My Top 5: Nintendo GameCube Titles

With the Nintendo Switch newly upon us and rightfully distracting us all, I thought it may be the right time to reminisce into Nintendo’s past starting with (in my opinion) Nintendo’s best and most underrated games console: The Nintendo GameCube.

If you are a frequent visitor to my blog, then you will be aware that I have a rather soft heart for the home console shaped like a cube. The GameCube, for myself, was the initial introduction I had into the creative, dynamic and colourful world of Nintendo.

The GameCube introduced my young self to various franchises such as The Legend of Zelda, Mario and so on. Therefore, it was the GameCube that ignited my life-long obsession for both Nintendo and Japanese video game titles.

Even now, I still find myself returning to my trusty GameCube to play the games I once did as a child. The overall nostalgia gained re-playing these titles is priceless, however, it is clear to note that the titles themselves were way ahead of their time, and could potentially stand amongst current titles today.

OK, Enough of my sentiment. Let’s count down my top 5 Nintendo GameCube titles.

5. Starfox Adventure

Star Fox Adventures

I believe it’s safe to assume that those familiar with the Starfox franchise, would agree with me and say that Starfox Adventure was the best title within the entire series. Starfox Adventure was the 4th in the Starfox series and unlike its predecessors was categorised as an action-adventure game, rather than a ‘shoot-em-up’.

This new dynamic allowed players to explore and interact with the game’s environment, much similar to that of The Legend of Zelda’s. Starfox Adventure, at the time, was highly praised for its high-quality graphics and beautiful landscapes.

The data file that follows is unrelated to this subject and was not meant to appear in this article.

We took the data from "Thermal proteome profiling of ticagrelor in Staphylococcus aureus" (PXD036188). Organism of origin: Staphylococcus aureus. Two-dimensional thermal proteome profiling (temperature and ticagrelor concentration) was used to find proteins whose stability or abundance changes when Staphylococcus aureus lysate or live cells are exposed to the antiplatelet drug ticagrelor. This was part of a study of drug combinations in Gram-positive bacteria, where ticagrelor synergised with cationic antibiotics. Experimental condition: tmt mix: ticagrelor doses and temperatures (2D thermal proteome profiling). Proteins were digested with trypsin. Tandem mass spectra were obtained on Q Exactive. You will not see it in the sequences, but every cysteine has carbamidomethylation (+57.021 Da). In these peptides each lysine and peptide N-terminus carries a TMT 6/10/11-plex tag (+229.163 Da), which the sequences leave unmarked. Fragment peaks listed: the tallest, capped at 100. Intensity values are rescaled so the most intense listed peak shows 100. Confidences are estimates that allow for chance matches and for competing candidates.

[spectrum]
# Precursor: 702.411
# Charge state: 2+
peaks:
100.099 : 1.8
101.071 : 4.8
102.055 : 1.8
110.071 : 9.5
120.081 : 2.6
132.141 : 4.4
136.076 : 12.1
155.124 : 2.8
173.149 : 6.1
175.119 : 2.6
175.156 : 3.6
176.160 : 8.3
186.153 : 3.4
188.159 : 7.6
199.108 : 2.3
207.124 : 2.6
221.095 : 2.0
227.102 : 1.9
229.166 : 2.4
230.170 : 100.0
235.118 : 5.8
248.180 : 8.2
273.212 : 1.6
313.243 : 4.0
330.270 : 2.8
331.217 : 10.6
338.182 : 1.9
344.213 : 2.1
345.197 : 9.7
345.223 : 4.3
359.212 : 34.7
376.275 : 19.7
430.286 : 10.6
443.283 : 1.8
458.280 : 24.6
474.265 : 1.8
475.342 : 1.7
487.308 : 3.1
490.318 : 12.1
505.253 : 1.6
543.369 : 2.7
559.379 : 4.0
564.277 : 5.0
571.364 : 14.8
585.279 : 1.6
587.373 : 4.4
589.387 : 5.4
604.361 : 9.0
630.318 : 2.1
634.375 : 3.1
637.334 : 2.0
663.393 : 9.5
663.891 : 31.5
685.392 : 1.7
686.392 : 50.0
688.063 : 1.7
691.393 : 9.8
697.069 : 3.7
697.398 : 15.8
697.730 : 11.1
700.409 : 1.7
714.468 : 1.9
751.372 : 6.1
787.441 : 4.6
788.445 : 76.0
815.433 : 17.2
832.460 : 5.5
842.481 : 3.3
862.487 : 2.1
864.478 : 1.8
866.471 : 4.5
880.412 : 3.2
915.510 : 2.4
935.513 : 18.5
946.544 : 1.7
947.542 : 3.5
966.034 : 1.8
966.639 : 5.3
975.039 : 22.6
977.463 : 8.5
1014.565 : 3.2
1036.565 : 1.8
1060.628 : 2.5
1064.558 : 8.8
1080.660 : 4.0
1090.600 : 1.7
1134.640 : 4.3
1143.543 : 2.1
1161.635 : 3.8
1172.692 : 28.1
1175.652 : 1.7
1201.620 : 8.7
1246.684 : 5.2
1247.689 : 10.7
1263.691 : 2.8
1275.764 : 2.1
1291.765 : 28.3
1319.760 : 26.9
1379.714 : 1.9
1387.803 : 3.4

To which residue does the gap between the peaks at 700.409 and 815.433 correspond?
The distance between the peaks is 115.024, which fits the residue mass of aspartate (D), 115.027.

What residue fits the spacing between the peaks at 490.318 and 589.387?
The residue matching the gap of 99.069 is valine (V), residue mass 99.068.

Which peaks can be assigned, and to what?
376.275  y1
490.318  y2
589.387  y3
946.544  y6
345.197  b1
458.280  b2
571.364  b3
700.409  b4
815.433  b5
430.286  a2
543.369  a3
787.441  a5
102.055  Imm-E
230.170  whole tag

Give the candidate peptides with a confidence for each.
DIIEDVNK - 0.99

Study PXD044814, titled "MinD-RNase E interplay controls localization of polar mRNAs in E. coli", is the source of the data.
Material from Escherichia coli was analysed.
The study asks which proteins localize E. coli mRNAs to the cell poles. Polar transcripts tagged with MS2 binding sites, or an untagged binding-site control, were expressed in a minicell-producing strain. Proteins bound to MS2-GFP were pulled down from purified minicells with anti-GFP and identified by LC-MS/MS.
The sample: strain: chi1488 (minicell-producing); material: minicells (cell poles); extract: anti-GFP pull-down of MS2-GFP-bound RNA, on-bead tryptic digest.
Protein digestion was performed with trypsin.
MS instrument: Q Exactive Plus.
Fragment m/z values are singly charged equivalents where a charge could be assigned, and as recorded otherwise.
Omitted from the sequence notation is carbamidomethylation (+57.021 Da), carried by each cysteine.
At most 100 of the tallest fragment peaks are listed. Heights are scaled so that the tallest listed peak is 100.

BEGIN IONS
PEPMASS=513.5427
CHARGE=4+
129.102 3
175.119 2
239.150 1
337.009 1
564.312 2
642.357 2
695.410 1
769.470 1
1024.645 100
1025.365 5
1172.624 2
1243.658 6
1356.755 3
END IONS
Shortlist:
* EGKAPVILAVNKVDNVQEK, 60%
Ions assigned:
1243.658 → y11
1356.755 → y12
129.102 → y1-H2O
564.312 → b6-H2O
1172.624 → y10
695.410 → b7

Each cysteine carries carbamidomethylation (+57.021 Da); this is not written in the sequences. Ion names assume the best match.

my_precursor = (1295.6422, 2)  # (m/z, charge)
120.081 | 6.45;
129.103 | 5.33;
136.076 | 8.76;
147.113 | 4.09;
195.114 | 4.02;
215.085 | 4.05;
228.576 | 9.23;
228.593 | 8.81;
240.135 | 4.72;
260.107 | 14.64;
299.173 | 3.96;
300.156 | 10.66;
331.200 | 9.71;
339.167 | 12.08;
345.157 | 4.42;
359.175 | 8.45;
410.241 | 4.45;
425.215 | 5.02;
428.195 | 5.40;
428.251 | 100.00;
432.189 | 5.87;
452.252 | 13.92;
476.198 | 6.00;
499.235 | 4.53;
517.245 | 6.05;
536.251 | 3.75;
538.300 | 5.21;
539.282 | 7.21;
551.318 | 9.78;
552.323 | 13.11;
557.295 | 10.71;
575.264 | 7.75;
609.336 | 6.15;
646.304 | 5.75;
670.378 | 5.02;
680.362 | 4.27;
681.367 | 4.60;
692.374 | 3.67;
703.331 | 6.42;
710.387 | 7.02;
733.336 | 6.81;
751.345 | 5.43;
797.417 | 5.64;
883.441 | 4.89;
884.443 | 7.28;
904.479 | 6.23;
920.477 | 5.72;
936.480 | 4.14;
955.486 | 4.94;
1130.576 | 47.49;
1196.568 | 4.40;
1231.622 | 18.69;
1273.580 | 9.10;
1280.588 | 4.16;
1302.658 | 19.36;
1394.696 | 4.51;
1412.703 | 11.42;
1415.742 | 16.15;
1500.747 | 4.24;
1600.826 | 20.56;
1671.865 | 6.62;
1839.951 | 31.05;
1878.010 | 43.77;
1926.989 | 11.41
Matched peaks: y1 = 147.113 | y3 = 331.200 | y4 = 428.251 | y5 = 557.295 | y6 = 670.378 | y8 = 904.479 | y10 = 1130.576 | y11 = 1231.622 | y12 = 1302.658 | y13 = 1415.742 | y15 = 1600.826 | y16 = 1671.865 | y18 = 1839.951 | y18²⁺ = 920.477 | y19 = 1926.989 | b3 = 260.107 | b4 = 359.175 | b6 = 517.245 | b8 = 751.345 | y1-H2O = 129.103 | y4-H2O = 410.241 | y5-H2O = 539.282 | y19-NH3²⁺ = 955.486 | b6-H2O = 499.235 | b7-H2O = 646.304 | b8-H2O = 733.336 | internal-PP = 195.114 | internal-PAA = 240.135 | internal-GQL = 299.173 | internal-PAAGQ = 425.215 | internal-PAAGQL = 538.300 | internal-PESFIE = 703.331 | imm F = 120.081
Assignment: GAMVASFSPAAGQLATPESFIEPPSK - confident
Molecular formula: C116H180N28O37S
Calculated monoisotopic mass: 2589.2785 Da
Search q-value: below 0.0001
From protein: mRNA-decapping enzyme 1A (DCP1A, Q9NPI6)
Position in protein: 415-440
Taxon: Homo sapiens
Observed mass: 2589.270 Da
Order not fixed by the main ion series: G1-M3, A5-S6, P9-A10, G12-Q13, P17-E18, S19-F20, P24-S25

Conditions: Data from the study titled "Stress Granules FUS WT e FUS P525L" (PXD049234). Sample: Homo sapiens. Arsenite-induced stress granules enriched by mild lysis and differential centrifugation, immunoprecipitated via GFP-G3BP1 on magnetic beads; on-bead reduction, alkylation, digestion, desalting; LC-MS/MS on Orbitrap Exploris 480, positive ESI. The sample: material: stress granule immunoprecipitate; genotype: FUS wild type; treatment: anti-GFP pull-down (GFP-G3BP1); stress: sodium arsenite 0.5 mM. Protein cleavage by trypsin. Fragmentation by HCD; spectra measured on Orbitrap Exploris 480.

Starfox Adventures was released in 2002, so those of you thinking these graphics are mediocre need to be aware of the fact that graphics this clear and ‘realistic’ were almost unheard of at the time.

The game’s setting took place of Dinosaur Planet, a world inhabited by (yes, you guessed it) dinosaurs. A cute little dinosaur by the name of Prince Tricky (and heir to the throne, if you couldn’t guess) accompanies Fox on his adventure around Dinosaur Planet to free it from an unnecessary evil.

I totally recommend Starfox Adventures to anyone who enjoys a classic action-adventure game.

4. Pokemon Colosseum


Pokemon Colosseum is a 3D RPG, published by Nintendo themselves.

Pokemon Colosseum was a GameCube exclusive, so those of you who do not/did not own a GameCube, unfortunately, wouldn’t have had the chance to play this gem of a game.

Like Starfox Adventures, Pokemon Colosseum drifted away from its original play style seen in earlier Pokemon titles. Random encounters with Pokemon just didn’t happen in Pokemon Colosseum, instead, players would have to steal Pokemon during confrontations.


You play as bad-boy-turned-good, Wes (who can be renamed), as he tries to destroy and bring down Team Snagem, which he was once a member of. Accompanied by his trusty Umbreon and Espeon, and side-kick and occasional clutz Rui, Wes makes it his mission to become the best in order to bring down the malevolent Team Snagem.

Cities, villages and locations are free to explore in 3D, which had not yet been seen in the Pokemon Franchise. Pokemon Colosseum will forever be one to remember.

3. Super Mario Sunshine

Super Mario Sunshine

Super Mario Sunshine is the game I speak of most when discussing Super Mario titles. Sunshine has to be my all-time favourite Super Mario title to date, however, that position may be contested with the release of Super Mario Oydessy later this year.

Super Mario Sunshine is platform video game set in an open-ish world, much reminiscent of Super Mario 64. You play as Nintendo’s main man Mario as he tries to clean the world of a gooey substance (whether it’s slime or ink is up for debate) left by the game’s antagonist Shadow Mario. Mario and FLUDD (Flash Liquidizing Ultra Dousing Device) team up to take down the pesky Mario look-a-like.